After a week of examining the ministry of Jesus, which culminates with the triumph of love over death, I have been reminded of some notable insights. The work of Jesus reminds us that the prophetic instinct always discomforts the comfortable and comforts the discomforted. Idolatry in its most basic form is a human attempt to evade or deny the contingency or fragility of any human construct (including government and religion). Just as in the time of Jesus, modern attempts to ossify, petrify, or freeze human creations of method, technique, rationality, sexuality, nationality, race, or empire are suspect. The prophetic work of Jesus was not about predicting outcomes but rather to identify concrete evils (West 2002). Much of what passes for prophetic ministry in today’s vernacular is missing the complete picture of the prophetic ministry of Jesus.
The social teachings of Jesus: respect for the person; service as “summum bonum”; overcoming evil with good; and the equality of humanity situate him as a radical revolutionary prophet (Rustin 2012).
These teachings are diametrically opposed to contemporary popular culture. If culture comprises a people’s total social heritage including language, ideas, habits, beliefs, customs, social organizations, and traditions etc., then we are in need of the message of Jesus in every cultural outlet known to humanity (Douglas 1999). The prison industrial complex, the military industrial complex, imperialist white supremacist heteropatriarchy, all in service to laissez faire market capitalism which neglects the poor, undermines the dignity of labor, threatens the environment, and glorifies greed; makes the prophetic message of Jesus completely countercultural. This countercultural message is as relevant and necessary today as it was over two thousand years ago. The gospel of Jesus accents decision, commitment, engagement, and action which transforms what is in the light of that which should be. It does so because Jesus recognizes the dignity of persons is their ability to contradict what is, to change and be changed, and to act in light of that which is not –yet. This also recognizes the depravity of persons is their proclivity to cling to the moment, to refuse to transform or be transformed. This situates the proper loci of Christianity in the center of this worldly liberation and other worldly salvation (West 2002).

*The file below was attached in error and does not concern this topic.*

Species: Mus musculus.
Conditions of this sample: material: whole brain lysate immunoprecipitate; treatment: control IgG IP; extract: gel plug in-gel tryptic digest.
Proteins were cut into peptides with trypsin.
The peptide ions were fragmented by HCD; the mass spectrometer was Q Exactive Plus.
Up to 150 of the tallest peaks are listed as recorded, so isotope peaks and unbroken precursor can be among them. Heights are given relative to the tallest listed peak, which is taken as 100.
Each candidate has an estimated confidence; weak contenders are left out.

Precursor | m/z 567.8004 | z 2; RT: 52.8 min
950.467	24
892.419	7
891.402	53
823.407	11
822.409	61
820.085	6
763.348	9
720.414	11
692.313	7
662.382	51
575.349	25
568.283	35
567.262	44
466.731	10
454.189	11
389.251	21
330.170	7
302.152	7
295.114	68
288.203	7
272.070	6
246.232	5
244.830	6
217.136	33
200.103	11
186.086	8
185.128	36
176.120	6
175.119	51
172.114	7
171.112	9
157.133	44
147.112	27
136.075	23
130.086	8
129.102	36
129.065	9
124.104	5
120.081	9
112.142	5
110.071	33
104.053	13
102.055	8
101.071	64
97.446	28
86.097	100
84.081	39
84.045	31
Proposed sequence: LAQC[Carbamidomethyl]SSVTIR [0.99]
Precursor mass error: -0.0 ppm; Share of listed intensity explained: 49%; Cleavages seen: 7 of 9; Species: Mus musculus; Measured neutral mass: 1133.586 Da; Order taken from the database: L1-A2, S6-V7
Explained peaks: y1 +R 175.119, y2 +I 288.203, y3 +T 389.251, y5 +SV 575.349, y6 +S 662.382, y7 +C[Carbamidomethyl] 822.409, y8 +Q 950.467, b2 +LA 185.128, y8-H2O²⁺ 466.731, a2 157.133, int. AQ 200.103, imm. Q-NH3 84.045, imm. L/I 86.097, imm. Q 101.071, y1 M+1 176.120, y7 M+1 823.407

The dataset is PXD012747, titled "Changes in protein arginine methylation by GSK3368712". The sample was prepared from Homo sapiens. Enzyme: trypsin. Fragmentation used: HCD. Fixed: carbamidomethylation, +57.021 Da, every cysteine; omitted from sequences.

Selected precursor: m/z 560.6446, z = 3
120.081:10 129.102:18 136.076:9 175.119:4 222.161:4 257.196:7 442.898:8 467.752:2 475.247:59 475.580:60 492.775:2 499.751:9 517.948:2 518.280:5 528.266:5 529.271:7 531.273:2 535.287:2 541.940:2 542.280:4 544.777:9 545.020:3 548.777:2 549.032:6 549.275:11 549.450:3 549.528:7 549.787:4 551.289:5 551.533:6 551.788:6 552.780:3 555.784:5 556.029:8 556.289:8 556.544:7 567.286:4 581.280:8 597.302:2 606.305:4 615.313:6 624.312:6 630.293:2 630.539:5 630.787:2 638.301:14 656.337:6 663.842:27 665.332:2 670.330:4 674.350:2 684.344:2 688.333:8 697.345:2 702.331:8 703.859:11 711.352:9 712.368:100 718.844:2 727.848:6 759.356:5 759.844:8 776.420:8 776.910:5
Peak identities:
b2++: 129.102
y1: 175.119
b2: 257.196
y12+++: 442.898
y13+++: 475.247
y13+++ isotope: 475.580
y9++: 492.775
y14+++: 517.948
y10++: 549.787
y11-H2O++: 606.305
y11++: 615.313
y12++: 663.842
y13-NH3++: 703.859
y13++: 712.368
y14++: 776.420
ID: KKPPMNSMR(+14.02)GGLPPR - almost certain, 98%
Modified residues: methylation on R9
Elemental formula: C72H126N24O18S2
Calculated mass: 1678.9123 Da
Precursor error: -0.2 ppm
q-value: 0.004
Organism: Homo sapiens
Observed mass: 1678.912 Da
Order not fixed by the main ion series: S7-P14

The teaching of Jesus can best be described as a seamless garment, a consistent ethic of life from conception to natural death (McCoy 2015). The ethics that emerge in the teaching of Jesus show God’s defense and vindication of the oppressed, a critique of the dominant systems of power and their powerholders, the vision of a new age to come in which injustice is overcome by the reign of peace and justice for all. They are ethics that denounce religious ideologies and social systems that function to justify and sanctify the dominant unjust social order (Ruether 1993). We can no longer pretend be followers of Jesus without wearing the seamless garment of these ethics with courage. The real work of following Jesus retaining our prophetic critique in order to speak truth to power knowing we cannot assimilate or incorporate because we dare not render unintelligible the radical mess
age of progress that happens when you point to the ethic of Jesus.
From Jesus’ personal mission statement taken from the book of Isaiah to His last moments intimate moments with His disciples, his ministry was focused on service. He was consistently serving the needs of individuals and the community. The work he did to maintain his ministry was minimal in comparison to the work he did to benefit the individual and redirect power in the social space. It is easy for those in power and those with privilege to ignore the emphasis of Jesus on social service and redirect the attention to
otherworldly attributes because they can escape the call to service that central to following Jesus. For those on the margins this is not so easy because the conditions of tyranny that they suffer on a daily basis and the attacks on their very embodiment are most in need of the attention of Jesus and His modern followers. I am grateful to be reminded of the person and work of Jesus. I am personally called to lean into the invitation to take up my own cross and follow Jesus in this way of being in the world. The road is rough, and the going is tough, and the hills are hard to climb, but I have decided to make the way of Jesus my choice.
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Non schola, sed vitae,
Rt. Rev. Edward Donalson III, DMin |Director of Liturgy and Worship| Assistant Clinical Professor
SCHOOL OF THEOLOGY AND MINISTRY | SEATTLE UNIVERSITY
Douglas, Kelly Brown. 1999. Sexuality and the Black Church:A Womanist Perspective . Maryknoll: Orbis .
McCoy, John A. 2015. A Still and Queit Conscience: The Archbishop WHo Challenged a Pope, a President, and a Church . Maryknoll: Orbis.
Ruether, Rosemary Radford. 1993. Sexism and God-Talk: Toward a Feminist Theology. Boston : Beacon Press .
Rustin, Bayard. 2012. I Must Resist: Bayard Rustin’s Life in Letters. Edited by Micheal G Long. San Francisco: City Light Books.
West, Cornel. 2002. Prophsey Deliverance: An Afro-American Revolutionary Christianity . Louiseville: John Knox Press.